Doctrine and Practice in Medieval Korean Buddhism

The Collected Works of Ūich'ōn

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Richard D. McBride II
Korean Classics Library: Philosophy and Religion
  • Honolulu, HI: 
    University of Hawai'i Press
    , November
     2016.
     228 pages.
     $68.00.
     Hardcover.
    ISBN
    9780824867430.
     For other formats: Link to Publisher's Website.

Review

The 11th century is a significant period for studying the history of Korea and Korean Buddhism, as the Korean peninsula entered a period of peace and prosperity and Buddhism flourished in the Koryŏ capital. As part of a larger effort to restore peace and stability after the devastating Khitan invasions at the beginning of the century, the Koryŏ court began to exert greater control over local strongmen, empower the civil bureaucracy, and develop the royal cult. Key to developing the royal cult was the Koryŏ court’s support of Buddhism. The Lantern Festival and the Eight Prohibitions Festival were restored, and a grand monastery, Hyŏnhwa-sa (“Monastery of Mysterious Transformation”), was built to honor King Hyŏnjong (r. 1009-1031) and his late parents who had never ascended the throne. 

The construction of grand monasteries associated with the royal cult—memorial monasteries that housed the funerary portraits of kings and queens—continued during this period. Only ten years into his reign, Hyŏnjong’s son King Munjong (r. 1046-1083) was able to begin construction of his memorial monastery, Hŭngwang-sa (“Monastery of the Flourishing Royal Cult”). The new monastery was later furnished with a copy of the Buddhist canon gifted by the Chinese Song court. Munjong’s son, the monk Ŭich’ŏn, was installed as its first abbot. At Ŭich’ŏn’s request, his mother Queen Inye (d. 1092) also commissioned the construction of her own memorial monastery, Kukch’ŏng-sa, which was named after Zhiyi’s (538-597) famed monastery Guoqing si (“Monastery for Purifying the State”) on Mt. Tiantai in China.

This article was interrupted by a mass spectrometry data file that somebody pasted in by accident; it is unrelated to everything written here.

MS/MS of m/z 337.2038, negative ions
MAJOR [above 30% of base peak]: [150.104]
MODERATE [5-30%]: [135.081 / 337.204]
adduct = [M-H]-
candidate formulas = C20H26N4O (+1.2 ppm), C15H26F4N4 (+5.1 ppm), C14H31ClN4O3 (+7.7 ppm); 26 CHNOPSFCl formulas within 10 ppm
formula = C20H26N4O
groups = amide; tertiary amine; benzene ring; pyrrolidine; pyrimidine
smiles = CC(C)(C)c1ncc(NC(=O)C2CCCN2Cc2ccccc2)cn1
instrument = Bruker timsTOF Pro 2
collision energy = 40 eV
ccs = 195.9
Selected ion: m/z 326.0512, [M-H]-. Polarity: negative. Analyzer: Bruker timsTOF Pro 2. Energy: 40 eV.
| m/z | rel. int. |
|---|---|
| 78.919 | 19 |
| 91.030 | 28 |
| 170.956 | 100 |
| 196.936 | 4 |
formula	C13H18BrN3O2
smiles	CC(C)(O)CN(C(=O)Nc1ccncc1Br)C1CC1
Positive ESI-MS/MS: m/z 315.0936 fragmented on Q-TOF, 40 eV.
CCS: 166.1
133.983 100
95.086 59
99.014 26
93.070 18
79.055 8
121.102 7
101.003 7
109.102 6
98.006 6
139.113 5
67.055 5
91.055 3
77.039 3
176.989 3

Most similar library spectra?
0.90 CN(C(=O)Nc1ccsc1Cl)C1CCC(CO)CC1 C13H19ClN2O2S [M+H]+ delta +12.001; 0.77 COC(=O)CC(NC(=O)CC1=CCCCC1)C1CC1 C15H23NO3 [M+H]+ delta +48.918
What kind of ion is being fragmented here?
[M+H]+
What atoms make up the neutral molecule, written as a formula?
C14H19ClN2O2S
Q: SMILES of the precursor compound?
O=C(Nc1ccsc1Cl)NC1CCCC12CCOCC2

McBride’s annotated translation of selections from the collected works of Ŭich’ŏn naturally offers one of the best ways to study the capital-based Buddhism of this period. Through Ŭich’ŏn’s activities and writings we can get a good look of the kinds of things that a privileged Korean monk from the Koryŏ capital considered important and necessary. Ŭich’ŏn showed great interest in the collection and correction of texts. He understood the importance of proper ritual protocol and Buddhism’s role in the royal cult. Using letters and poems as a medium, Ŭich’ŏn also made great effort to forge lasting social networks. 

Ŭich’ŏn’s collection also offers a good sense of the kinds of responsibilities and duties that a monk of his stature in Koryŏ Korea was expected to perform. He had to open a lecture on scripture with a formal introduction and close it with one as well. He had to prepare orations for sacrifices and write eulogies for the dead. He also had to officially correspond with the palace through formal genres such as the memorial.

Doctrine and Practice in Medieval Korean Buddhism neatly reveals these and other aspects of Koryŏ Buddhism during its so-called “golden period” through its highly readable translations. Almost half of the texts that appear in this book have been previously translated by McBride for another volume in a different series titled The Collected Works of Korean Buddhism (Jogye Order of Korean Buddhism, 2012), but Doctrine and Practice is a far more useful resource in that it provides annotated translations of most of the texts contained in Ŭich’ŏn’s collection. The only quibble about Doctrine and Practice worth mentioning here is its decision to not include translations of a few texts that bear a direct relation with the royal cult. But this in no way affects the value and integrity of the book. The primary aim of Doctrine and Practice, as McBride makes clear in the translator’s introduction, is to make available material “relevant to reassessing Ŭich’ŏn’s role in the founding of the Ch’ŏnt’ae school and his relationship with the Hwaŏm school” (9). The material presented in the book firmly supports McBride’s claim that Ŭich’ŏn had no intention whatsoever to abandon the Hwaŏm tradition.

Overall, Doctrine and Practice is a fine piece of scholarship. The translations are accurate and highly readable. They elegantly straddle the invisible fence that divides the duty to remain faithful to the original text and the duty to make the text comprehensible to a reader who speaks a different language and belongs to a different cultural universe. Particularly noteworthy are the robust endnotes that provide missing context. They comprise no less than half of the entire book. The introductory essay is also a very useful resource in learning about Ŭich’ŏn and scholarly opinions about him. All in all, it is safe to say that McBride has produced an indispensable tool for studying Ŭich’ŏn and Koryŏ Buddhism.

About the Reviewer(s): 

Juhn Y. Ahn is Associate Professor of Buddhist and Korean Studies at the University of Michigan.

Date of Review: 
September 12, 2018
About the Author(s)/Editor(s)/Translator(s): 

Richard D. McBride II is associate professor of history at Brigham Young University–Hawai‘i.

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